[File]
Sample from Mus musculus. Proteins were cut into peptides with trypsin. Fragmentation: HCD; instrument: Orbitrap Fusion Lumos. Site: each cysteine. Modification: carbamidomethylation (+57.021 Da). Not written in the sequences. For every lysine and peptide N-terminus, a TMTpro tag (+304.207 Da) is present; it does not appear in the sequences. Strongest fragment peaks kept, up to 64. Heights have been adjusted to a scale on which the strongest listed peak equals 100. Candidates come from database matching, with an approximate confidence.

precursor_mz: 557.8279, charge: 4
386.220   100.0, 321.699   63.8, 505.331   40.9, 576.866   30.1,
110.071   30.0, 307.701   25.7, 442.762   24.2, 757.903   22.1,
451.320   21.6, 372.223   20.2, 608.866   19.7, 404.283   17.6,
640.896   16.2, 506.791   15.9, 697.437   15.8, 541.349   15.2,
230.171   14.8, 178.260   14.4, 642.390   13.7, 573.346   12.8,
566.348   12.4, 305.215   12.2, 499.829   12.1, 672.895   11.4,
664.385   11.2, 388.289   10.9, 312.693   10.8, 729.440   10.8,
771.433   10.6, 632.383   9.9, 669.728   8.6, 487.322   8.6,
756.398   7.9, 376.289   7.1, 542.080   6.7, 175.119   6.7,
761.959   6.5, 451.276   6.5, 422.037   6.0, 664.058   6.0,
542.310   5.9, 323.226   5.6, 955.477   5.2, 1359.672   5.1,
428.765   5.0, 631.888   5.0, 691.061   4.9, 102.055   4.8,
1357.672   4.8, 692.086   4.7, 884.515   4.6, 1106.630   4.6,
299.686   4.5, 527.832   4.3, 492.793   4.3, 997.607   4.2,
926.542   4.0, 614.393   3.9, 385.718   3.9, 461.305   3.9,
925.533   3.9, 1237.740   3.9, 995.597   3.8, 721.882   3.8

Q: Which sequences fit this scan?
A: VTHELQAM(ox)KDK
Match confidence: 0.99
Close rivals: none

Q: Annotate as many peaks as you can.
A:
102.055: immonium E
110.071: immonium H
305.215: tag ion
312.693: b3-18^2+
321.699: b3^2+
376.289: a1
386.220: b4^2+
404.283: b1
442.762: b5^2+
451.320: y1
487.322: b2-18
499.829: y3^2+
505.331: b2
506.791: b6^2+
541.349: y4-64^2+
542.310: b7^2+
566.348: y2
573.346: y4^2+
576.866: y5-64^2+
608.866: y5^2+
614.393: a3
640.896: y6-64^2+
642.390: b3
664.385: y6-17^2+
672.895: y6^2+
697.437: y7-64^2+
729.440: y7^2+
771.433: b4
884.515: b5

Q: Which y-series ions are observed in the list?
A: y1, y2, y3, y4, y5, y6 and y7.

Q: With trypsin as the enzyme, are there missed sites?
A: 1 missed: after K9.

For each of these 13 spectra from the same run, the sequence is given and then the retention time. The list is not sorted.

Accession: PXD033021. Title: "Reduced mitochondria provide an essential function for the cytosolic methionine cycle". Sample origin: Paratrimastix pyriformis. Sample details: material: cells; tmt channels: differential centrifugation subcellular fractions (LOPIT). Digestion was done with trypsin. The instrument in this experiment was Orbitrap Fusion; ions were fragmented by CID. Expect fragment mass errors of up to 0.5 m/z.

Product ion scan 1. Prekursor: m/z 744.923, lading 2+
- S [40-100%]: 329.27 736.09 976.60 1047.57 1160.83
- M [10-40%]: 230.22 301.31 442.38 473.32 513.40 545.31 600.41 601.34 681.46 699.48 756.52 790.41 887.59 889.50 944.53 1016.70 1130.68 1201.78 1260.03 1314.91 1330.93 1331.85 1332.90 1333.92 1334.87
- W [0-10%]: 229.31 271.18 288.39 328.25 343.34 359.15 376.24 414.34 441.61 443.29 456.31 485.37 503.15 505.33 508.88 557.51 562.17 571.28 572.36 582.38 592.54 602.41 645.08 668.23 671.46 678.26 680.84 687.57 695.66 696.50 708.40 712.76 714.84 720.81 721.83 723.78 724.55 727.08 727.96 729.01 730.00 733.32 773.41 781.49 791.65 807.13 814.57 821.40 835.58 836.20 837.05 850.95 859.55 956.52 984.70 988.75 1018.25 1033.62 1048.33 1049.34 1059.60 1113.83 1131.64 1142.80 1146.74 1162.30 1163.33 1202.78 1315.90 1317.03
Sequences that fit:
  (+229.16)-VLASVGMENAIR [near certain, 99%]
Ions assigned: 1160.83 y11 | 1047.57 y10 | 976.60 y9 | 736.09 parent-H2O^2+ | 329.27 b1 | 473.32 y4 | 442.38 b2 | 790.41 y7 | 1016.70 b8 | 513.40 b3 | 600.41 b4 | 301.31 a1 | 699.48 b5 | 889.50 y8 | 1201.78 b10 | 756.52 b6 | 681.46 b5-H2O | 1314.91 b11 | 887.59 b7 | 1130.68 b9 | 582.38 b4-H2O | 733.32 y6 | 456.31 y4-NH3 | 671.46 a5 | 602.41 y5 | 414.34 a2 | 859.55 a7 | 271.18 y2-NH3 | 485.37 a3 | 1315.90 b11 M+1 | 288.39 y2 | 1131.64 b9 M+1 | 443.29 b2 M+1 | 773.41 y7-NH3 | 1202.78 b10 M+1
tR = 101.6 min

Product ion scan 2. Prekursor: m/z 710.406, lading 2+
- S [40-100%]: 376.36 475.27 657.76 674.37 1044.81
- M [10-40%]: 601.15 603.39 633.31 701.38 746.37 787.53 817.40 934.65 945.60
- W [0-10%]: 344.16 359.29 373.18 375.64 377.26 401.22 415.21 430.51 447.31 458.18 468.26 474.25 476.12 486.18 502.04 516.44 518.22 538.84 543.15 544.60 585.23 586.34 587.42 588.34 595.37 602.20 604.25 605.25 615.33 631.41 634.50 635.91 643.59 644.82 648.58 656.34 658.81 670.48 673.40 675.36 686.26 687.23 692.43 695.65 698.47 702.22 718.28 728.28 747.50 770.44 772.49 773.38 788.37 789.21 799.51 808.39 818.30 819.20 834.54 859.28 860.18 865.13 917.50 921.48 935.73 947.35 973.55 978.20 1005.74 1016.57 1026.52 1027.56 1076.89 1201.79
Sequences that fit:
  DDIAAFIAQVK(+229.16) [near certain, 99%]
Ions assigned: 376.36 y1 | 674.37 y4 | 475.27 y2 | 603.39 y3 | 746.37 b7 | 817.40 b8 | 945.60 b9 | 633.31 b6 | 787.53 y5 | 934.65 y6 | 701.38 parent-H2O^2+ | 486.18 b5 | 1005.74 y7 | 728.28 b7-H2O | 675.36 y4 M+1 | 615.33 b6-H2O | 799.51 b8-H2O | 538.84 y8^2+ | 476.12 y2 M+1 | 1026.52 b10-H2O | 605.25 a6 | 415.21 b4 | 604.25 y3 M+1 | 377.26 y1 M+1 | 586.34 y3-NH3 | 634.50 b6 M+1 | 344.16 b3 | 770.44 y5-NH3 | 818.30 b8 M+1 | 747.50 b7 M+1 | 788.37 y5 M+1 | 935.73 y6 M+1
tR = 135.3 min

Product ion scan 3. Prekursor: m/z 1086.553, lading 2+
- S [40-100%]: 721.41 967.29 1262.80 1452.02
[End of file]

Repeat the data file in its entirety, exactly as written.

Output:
Sample from Mus musculus. Proteins were cut into peptides with trypsin. Fragmentation: HCD; instrument: Orbitrap Fusion Lumos. Site: each cysteine. Modification: carbamidomethylation (+57.021 Da). Not written in the sequences. For every lysine and peptide N-terminus, a TMTpro tag (+304.207 Da) is present; it does not appear in the sequences. Strongest fragment peaks kept, up to 64. Heights have been adjusted to a scale on which the strongest listed peak equals 100. Candidates come from database matching, with an approximate confidence.

precursor_mz: 557.8279, charge: 4
386.220   100.0, 321.699   63.8, 505.331   40.9, 576.866   30.1,
110.071   30.0, 307.701   25.7, 442.762   24.2, 757.903   22.1,
451.320   21.6, 372.223   20.2, 608.866   19.7, 404.283   17.6,
640.896   16.2, 506.791   15.9, 697.437   15.8, 541.349   15.2,
230.171   14.8, 178.260   14.4, 642.390   13.7, 573.346   12.8,
566.348   12.4, 305.215   12.2, 499.829   12.1, 672.895   11.4,
664.385   11.2, 388.289   10.9, 312.693   10.8, 729.440   10.8,
771.433   10.6, 632.383   9.9, 669.728   8.6, 487.322   8.6,
756.398   7.9, 376.289   7.1, 542.080   6.7, 175.119   6.7,
761.959   6.5, 451.276   6.5, 422.037   6.0, 664.058   6.0,
542.310   5.9, 323.226   5.6, 955.477   5.2, 1359.672   5.1,
428.765   5.0, 631.888   5.0, 691.061   4.9, 102.055   4.8,
1357.672   4.8, 692.086   4.7, 884.515   4.6, 1106.630   4.6,
299.686   4.5, 527.832   4.3, 492.793   4.3, 997.607   4.2,
926.542   4.0, 614.393   3.9, 385.718   3.9, 461.305   3.9,
925.533   3.9, 1237.740   3.9, 995.597   3.8, 721.882   3.8

Q: Which sequences fit this scan?
A: VTHELQAM(ox)KDK
Match confidence: 0.99
Close rivals: none

Q: Annotate as many peaks as you can.
A:
102.055: immonium E
110.071: immonium H
305.215: tag ion
312.693: b3-18^2+
321.699: b3^2+
376.289: a1
386.220: b4^2+
404.283: b1
442.762: b5^2+
451.320: y1
487.322: b2-18
499.829: y3^2+
505.331: b2
506.791: b6^2+
541.349: y4-64^2+
542.310: b7^2+
566.348: y2
573.346: y4^2+
576.866: y5-64^2+
608.866: y5^2+
614.393: a3
640.896: y6-64^2+
642.390: b3
664.385: y6-17^2+
672.895: y6^2+
697.437: y7-64^2+
729.440: y7^2+
771.433: b4
884.515: b5

Q: Which y-series ions are observed in the list?
A: y1, y2, y3, y4, y5, y6 and y7.

Q: With trypsin as the enzyme, are there missed sites?
A: 1 missed: after K9.

For each of these 13 spectra from the same run, the sequence is given and then the retention time. The list is not sorted.

Accession: PXD033021. Title: "Reduced mitochondria provide an essential function for the cytosolic methionine cycle". Sample origin: Paratrimastix pyriformis. Sample details: material: cells; tmt channels: differential centrifugation subcellular fractions (LOPIT). Digestion was done with trypsin. The instrument in this experiment was Orbitrap Fusion; ions were fragmented by CID. Expect fragment mass errors of up to 0.5 m/z.

Product ion scan 1. Prekursor: m/z 744.923, lading 2+
- S [40-100%]: 329.27 736.09 976.60 1047.57 1160.83
- M [10-40%]: 230.22 301.31 442.38 473.32 513.40 545.31 600.41 601.34 681.46 699.48 756.52 790.41 887.59 889.50 944.53 1016.70 1130.68 1201.78 1260.03 1314.91 1330.93 1331.85 1332.90 1333.92 1334.87
- W [0-10%]: 229.31 271.18 288.39 328.25 343.34 359.15 376.24 414.34 441.61 443.29 456.31 485.37 503.15 505.33 508.88 557.51 562.17 571.28 572.36 582.38 592.54 602.41 645.08 668.23 671.46 678.26 680.84 687.57 695.66 696.50 708.40 712.76 714.84 720.81 721.83 723.78 724.55 727.08 727.96 729.01 730.00 733.32 773.41 781.49 791.65 807.13 814.57 821.40 835.58 836.20 837.05 850.95 859.55 956.52 984.70 988.75 1018.25 1033.62 1048.33 1049.34 1059.60 1113.83 1131.64 1142.80 1146.74 1162.30 1163.33 1202.78 1315.90 1317.03
Sequences that fit:
  (+229.16)-VLASVGMENAIR [near certain, 99%]
Ions assigned: 1160.83 y11 | 1047.57 y10 | 976.60 y9 | 736.09 parent-H2O^2+ | 329.27 b1 | 473.32 y4 | 442.38 b2 | 790.41 y7 | 1016.70 b8 | 513.40 b3 | 600.41 b4 | 301.31 a1 | 699.48 b5 | 889.50 y8 | 1201.78 b10 | 756.52 b6 | 681.46 b5-H2O | 1314.91 b11 | 887.59 b7 | 1130.68 b9 | 582.38 b4-H2O | 733.32 y6 | 456.31 y4-NH3 | 671.46 a5 | 602.41 y5 | 414.34 a2 | 859.55 a7 | 271.18 y2-NH3 | 485.37 a3 | 1315.90 b11 M+1 | 288.39 y2 | 1131.64 b9 M+1 | 443.29 b2 M+1 | 773.41 y7-NH3 | 1202.78 b10 M+1
tR = 101.6 min

Product ion scan 2. Prekursor: m/z 710.406, lading 2+
- S [40-100%]: 376.36 475.27 657.76 674.37 1044.81
- M [10-40%]: 601.15 603.39 633.31 701.38 746.37 787.53 817.40 934.65 945.60
- W [0-10%]: 344.16 359.29 373.18 375.64 377.26 401.22 415.21 430.51 447.31 458.18 468.26 474.25 476.12 486.18 502.04 516.44 518.22 538.84 543.15 544.60 585.23 586.34 587.42 588.34 595.37 602.20 604.25 605.25 615.33 631.41 634.50 635.91 643.59 644.82 648.58 656.34 658.81 670.48 673.40 675.36 686.26 687.23 692.43 695.65 698.47 702.22 718.28 728.28 747.50 770.44 772.49 773.38 788.37 789.21 799.51 808.39 818.30 819.20 834.54 859.28 860.18 865.13 917.50 921.48 935.73 947.35 973.55 978.20 1005.74 1016.57 1026.52 1027.56 1076.89 1201.79
Sequences that fit:
  DDIAAFIAQVK(+229.16) [near certain, 99%]
Ions assigned: 376.36 y1 | 674.37 y4 | 475.27 y2 | 603.39 y3 | 746.37 b7 | 817.40 b8 | 945.60 b9 | 633.31 b6 | 787.53 y5 | 934.65 y6 | 701.38 parent-H2O^2+ | 486.18 b5 | 1005.74 y7 | 728.28 b7-H2O | 675.36 y4 M+1 | 615.33 b6-H2O | 799.51 b8-H2O | 538.84 y8^2+ | 476.12 y2 M+1 | 1026.52 b10-H2O | 605.25 a6 | 415.21 b4 | 604.25 y3 M+1 | 377.26 y1 M+1 | 586.34 y3-NH3 | 634.50 b6 M+1 | 344.16 b3 | 770.44 y5-NH3 | 818.30 b8 M+1 | 747.50 b7 M+1 | 788.37 y5 M+1 | 935.73 y6 M+1
tR = 135.3 min

Product ion scan 3. Prekursor: m/z 1086.553, lading 2+
- S [40-100%]: 721.41 967.29 1262.80 1452.02